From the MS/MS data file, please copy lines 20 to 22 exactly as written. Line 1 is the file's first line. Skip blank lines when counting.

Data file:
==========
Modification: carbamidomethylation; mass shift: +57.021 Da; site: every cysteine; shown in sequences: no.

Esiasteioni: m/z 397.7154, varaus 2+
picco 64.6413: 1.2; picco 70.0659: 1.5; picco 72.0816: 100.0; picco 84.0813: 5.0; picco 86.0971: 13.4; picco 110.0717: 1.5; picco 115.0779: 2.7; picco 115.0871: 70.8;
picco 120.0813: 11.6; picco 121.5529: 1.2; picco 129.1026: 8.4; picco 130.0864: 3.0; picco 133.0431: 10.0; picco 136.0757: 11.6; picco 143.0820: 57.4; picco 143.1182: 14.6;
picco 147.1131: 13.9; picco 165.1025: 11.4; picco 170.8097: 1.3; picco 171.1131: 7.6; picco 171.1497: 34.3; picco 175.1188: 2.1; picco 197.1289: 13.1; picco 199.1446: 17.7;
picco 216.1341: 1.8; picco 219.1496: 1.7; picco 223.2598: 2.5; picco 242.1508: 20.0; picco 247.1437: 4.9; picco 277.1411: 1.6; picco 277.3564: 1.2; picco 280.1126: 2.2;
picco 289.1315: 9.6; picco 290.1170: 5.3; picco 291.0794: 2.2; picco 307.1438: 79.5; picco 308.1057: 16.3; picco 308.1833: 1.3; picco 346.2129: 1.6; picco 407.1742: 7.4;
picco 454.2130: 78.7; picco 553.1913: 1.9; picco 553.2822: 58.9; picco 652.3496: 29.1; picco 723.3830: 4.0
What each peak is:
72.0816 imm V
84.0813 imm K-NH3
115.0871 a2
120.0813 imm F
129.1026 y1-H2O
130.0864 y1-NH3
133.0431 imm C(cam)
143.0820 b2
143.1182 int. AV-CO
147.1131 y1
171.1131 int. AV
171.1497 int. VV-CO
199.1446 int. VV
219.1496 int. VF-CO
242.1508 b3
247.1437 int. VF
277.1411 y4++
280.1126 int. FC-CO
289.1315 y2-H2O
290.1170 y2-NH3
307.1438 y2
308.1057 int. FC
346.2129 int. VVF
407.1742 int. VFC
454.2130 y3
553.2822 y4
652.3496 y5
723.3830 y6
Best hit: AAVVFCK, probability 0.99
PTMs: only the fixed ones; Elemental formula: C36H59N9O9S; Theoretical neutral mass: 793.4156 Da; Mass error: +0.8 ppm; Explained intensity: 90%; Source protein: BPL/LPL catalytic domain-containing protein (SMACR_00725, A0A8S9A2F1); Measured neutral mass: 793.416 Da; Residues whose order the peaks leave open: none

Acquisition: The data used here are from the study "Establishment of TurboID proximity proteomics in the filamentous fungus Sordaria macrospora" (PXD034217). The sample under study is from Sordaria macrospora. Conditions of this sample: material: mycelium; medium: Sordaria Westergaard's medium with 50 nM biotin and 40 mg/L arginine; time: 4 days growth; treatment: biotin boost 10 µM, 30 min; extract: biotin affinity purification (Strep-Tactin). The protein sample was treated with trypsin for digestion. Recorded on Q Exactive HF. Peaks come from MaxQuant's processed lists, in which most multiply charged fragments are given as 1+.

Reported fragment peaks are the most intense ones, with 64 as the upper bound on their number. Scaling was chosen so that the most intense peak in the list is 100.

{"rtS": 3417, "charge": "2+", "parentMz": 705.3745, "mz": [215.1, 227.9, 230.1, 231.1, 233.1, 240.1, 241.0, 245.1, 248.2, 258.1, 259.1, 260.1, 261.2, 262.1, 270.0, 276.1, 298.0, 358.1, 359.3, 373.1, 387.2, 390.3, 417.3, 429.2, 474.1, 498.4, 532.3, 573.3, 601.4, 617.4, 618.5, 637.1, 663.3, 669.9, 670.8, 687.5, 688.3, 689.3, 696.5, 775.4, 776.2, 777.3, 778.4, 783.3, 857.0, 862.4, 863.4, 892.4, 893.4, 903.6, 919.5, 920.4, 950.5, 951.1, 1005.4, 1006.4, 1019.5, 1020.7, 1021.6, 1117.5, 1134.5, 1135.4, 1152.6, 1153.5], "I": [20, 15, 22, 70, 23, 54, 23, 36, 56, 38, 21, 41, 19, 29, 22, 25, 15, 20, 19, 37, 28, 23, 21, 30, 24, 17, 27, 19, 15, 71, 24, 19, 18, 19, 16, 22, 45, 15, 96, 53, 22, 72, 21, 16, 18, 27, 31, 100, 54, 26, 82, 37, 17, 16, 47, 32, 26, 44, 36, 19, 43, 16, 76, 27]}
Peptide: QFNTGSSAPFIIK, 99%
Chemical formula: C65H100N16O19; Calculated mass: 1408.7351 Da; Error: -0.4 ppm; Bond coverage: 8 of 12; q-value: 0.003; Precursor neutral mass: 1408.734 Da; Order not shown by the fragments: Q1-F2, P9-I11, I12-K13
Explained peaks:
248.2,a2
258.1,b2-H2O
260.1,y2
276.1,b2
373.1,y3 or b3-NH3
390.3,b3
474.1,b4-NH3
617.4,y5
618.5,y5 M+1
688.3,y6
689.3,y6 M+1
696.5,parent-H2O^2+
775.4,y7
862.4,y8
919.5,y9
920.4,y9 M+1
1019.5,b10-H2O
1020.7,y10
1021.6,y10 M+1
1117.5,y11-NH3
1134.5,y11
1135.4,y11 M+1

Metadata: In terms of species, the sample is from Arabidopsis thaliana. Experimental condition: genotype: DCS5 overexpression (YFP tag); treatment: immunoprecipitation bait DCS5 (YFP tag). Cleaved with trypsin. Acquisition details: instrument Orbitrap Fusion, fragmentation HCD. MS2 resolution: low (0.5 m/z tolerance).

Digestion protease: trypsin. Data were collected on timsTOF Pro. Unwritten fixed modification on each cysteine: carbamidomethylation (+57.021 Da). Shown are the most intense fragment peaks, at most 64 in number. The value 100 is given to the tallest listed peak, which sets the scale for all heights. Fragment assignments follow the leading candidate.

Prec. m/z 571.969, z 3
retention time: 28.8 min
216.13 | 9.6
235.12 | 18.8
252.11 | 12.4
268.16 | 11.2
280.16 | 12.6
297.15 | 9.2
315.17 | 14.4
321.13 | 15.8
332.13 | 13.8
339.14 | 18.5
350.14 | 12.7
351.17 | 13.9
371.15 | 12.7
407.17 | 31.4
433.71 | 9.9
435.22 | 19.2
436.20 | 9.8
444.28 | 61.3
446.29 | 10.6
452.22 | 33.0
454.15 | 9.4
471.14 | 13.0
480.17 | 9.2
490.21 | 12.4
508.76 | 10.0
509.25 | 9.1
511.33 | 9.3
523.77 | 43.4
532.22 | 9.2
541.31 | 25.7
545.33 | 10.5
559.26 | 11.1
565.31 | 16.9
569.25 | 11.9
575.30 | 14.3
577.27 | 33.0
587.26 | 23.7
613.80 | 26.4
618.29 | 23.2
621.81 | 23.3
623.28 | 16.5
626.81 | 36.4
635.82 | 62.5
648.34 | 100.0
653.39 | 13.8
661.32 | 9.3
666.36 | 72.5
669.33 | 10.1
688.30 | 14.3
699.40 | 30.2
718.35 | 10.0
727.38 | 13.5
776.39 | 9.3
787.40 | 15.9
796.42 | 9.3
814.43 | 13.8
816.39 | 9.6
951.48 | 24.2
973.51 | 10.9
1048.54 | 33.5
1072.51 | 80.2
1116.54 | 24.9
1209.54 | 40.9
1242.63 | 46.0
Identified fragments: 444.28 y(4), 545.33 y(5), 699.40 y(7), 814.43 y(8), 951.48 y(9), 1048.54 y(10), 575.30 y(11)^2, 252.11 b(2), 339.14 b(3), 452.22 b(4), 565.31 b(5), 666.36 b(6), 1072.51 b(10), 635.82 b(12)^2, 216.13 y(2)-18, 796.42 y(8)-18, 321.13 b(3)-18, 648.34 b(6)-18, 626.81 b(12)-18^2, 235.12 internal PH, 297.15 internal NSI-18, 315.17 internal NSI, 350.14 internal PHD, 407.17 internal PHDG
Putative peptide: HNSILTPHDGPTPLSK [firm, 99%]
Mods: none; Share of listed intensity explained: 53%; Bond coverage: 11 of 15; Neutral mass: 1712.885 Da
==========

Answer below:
171.1131 int. AV
171.1497 int. VV-CO
199.1446 int. VV